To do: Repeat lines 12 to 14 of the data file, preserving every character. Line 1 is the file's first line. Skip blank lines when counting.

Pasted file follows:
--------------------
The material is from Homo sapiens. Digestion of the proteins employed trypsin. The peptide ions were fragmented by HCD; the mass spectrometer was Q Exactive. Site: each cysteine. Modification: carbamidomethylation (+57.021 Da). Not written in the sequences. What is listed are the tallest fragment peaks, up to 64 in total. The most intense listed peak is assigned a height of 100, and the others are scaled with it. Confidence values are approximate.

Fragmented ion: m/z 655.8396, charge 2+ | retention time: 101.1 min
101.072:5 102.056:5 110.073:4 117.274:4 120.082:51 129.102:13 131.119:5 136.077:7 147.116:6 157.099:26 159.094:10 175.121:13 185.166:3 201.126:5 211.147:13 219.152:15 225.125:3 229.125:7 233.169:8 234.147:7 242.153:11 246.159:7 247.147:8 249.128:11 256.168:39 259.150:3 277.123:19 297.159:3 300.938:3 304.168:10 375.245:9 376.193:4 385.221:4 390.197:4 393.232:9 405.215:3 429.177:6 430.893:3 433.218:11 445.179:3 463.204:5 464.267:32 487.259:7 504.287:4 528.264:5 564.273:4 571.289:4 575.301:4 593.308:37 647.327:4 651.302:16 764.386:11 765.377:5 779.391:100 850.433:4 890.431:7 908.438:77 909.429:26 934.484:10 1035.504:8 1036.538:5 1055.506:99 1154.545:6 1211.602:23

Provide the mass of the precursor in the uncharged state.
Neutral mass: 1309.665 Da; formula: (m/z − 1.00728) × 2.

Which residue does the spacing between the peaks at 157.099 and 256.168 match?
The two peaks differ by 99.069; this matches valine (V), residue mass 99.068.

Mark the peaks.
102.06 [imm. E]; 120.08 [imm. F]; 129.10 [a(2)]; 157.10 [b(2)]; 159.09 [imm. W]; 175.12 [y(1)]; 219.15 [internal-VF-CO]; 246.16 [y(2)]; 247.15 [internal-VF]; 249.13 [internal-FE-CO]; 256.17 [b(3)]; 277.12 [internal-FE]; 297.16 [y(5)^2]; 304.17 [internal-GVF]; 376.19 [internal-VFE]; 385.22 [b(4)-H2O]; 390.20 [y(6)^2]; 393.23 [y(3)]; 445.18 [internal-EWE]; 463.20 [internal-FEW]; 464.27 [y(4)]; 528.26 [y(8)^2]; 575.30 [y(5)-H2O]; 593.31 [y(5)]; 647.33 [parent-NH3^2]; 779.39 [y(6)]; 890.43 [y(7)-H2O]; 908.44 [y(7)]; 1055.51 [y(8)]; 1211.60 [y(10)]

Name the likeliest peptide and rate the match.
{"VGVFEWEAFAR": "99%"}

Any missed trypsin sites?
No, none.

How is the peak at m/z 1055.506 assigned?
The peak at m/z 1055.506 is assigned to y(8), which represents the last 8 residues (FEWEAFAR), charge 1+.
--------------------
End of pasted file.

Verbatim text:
Any missed trypsin sites?
No, none.

How is the peak at m/z 1055.506 assigned?